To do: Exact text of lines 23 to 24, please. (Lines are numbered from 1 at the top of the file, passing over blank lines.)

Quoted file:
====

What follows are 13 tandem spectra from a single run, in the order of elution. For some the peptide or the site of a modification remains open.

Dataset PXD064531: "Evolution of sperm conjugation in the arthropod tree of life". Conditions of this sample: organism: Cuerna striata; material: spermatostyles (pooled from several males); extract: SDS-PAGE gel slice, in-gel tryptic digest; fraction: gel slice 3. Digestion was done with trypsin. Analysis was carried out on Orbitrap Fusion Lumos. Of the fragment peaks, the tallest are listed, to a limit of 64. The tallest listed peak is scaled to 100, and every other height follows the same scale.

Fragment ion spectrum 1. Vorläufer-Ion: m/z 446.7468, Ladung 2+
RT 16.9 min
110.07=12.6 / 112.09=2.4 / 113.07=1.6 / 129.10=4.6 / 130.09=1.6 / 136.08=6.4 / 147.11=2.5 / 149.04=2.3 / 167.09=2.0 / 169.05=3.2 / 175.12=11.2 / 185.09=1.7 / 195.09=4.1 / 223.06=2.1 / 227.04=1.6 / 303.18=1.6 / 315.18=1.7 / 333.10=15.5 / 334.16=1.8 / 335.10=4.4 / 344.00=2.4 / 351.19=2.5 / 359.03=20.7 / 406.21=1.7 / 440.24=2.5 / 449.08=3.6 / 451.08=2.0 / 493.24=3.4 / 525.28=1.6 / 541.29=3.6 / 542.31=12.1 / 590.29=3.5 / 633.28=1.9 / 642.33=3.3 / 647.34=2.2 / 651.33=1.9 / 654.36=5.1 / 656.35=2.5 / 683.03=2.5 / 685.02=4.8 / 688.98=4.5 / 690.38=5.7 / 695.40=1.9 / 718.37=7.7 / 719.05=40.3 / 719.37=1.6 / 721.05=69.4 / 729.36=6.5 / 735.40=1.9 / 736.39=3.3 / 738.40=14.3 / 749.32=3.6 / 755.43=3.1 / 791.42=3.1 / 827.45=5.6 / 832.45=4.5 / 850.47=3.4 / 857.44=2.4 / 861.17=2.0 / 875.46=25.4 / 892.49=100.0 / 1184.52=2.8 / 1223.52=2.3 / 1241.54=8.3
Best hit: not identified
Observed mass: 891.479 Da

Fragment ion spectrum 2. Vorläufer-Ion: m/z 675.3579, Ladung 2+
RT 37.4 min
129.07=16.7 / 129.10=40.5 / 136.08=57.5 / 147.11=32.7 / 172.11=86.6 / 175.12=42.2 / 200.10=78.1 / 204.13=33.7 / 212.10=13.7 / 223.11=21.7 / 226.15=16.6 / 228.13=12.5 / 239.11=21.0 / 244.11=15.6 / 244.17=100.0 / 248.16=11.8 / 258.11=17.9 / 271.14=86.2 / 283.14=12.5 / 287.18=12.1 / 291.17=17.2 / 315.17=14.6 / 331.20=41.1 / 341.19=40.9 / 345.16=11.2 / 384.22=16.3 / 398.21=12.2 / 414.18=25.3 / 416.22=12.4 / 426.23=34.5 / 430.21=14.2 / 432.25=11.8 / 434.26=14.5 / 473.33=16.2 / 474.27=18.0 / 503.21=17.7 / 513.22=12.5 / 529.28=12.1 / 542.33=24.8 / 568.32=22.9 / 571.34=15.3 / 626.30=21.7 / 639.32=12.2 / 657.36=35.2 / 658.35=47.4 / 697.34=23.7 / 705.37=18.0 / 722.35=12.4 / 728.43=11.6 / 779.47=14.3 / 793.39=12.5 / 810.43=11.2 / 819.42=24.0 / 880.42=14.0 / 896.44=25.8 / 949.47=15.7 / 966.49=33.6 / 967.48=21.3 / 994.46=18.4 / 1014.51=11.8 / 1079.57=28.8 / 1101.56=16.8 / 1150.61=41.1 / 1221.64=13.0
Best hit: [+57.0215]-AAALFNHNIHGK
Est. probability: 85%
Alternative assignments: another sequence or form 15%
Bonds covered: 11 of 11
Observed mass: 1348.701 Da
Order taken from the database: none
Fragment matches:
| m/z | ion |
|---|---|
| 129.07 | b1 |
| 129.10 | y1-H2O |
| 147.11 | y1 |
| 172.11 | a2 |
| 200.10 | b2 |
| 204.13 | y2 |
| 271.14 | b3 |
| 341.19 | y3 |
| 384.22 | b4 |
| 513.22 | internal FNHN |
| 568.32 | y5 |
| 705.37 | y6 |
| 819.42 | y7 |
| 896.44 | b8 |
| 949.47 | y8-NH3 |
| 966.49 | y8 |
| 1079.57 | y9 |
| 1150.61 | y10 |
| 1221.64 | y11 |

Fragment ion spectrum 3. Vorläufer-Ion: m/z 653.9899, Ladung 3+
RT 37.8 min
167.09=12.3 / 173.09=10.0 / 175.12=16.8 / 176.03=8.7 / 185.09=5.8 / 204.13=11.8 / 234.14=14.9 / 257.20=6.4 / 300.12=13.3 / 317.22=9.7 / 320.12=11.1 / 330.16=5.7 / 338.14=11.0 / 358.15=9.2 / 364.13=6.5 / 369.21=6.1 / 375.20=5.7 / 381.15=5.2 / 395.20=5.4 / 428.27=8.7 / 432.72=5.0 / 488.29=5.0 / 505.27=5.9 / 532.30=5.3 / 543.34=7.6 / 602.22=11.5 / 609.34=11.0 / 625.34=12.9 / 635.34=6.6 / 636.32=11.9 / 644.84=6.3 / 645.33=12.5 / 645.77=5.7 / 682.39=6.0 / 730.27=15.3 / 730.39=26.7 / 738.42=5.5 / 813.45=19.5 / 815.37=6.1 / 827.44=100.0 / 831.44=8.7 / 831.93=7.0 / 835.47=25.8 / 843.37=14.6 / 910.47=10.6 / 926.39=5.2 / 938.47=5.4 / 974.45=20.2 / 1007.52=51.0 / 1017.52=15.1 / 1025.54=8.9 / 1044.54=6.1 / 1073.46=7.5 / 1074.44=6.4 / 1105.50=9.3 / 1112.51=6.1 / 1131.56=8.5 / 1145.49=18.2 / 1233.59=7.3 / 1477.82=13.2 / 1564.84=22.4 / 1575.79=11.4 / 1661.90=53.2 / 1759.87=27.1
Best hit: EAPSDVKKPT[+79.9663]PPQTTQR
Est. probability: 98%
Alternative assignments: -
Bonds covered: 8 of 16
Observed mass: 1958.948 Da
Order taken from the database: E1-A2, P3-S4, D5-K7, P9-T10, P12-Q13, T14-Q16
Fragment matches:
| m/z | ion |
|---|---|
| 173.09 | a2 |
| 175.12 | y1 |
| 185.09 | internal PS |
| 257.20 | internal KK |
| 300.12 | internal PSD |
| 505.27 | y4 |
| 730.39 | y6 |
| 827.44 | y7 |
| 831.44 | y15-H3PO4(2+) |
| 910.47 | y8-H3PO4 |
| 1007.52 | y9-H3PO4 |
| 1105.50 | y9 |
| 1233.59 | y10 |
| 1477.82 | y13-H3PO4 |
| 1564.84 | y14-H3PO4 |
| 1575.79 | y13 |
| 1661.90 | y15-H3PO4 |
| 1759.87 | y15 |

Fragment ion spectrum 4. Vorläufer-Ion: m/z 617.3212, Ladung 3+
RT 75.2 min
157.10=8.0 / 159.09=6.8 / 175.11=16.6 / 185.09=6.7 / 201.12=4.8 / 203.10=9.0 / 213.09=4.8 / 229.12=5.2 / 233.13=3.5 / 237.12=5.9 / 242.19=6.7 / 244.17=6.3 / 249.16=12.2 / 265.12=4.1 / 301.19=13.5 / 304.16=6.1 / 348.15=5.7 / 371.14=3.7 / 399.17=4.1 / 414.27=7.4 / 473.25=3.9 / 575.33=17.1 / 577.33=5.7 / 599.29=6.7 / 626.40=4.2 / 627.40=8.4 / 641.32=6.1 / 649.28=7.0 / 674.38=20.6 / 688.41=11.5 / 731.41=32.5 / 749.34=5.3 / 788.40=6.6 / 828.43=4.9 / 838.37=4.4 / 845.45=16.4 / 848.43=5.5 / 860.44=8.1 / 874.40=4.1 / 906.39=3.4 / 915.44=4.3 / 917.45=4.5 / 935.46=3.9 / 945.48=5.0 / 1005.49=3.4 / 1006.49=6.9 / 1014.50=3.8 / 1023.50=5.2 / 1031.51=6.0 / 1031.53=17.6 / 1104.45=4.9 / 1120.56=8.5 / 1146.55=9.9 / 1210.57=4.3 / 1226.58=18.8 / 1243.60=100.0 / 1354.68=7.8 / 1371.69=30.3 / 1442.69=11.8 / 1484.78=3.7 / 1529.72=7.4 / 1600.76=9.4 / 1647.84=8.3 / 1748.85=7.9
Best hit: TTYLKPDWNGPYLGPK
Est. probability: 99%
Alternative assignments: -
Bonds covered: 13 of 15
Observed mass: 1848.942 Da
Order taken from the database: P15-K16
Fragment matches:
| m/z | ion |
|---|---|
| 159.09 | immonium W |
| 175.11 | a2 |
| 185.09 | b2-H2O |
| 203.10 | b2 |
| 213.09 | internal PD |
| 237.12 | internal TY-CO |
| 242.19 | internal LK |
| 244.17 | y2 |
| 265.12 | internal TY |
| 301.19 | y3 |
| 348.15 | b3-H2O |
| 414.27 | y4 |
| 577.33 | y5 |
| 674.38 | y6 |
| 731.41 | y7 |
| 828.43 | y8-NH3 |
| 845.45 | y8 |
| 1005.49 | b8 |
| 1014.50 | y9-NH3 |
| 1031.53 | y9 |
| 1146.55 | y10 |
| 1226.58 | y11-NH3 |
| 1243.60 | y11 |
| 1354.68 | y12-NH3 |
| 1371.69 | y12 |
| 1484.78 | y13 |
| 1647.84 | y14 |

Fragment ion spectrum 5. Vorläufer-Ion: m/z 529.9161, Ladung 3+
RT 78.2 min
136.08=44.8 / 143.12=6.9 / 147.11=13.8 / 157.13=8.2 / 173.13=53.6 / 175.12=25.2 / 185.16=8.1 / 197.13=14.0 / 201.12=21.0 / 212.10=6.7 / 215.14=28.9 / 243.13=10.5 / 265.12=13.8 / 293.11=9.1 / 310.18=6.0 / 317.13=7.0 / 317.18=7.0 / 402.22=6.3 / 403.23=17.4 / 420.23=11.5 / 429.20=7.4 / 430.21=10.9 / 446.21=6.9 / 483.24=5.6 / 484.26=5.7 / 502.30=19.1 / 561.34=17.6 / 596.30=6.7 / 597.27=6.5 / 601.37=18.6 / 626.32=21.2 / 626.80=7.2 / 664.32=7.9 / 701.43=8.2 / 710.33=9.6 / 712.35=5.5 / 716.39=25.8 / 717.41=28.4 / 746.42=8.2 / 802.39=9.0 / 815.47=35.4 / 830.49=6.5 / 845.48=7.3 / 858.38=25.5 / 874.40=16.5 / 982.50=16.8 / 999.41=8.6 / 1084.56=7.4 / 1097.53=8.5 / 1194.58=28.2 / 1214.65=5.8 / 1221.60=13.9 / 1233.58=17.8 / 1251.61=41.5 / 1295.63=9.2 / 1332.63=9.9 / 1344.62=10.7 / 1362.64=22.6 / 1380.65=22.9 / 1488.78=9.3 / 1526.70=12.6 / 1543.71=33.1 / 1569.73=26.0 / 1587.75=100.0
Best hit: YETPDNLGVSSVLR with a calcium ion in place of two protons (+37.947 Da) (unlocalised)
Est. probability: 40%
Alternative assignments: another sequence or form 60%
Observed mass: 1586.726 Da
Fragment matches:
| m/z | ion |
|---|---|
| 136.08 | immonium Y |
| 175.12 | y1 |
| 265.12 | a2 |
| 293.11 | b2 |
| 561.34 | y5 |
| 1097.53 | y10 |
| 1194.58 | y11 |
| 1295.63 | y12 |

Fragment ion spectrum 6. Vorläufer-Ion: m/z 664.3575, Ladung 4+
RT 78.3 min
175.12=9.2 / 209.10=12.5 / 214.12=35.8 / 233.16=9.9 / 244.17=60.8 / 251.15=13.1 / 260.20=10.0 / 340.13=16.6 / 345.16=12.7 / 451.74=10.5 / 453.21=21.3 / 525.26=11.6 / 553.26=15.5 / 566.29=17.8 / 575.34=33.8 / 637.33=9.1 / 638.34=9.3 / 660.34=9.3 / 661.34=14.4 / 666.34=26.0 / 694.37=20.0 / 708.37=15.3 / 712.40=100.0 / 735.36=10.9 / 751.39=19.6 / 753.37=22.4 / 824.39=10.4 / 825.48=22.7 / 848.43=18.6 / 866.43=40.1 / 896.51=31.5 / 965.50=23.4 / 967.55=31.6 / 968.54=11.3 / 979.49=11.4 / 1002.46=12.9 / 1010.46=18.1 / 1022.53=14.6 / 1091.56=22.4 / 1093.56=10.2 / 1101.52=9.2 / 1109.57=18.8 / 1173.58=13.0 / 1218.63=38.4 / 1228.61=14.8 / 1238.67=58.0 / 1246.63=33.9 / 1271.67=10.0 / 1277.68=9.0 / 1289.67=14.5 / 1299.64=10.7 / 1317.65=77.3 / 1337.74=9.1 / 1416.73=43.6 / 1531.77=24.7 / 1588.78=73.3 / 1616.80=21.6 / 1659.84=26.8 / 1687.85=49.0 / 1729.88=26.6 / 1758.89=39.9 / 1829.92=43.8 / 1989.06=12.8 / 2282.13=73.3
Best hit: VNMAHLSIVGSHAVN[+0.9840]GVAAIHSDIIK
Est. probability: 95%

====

| 172.11 | a2 |
| 200.10 | b2 |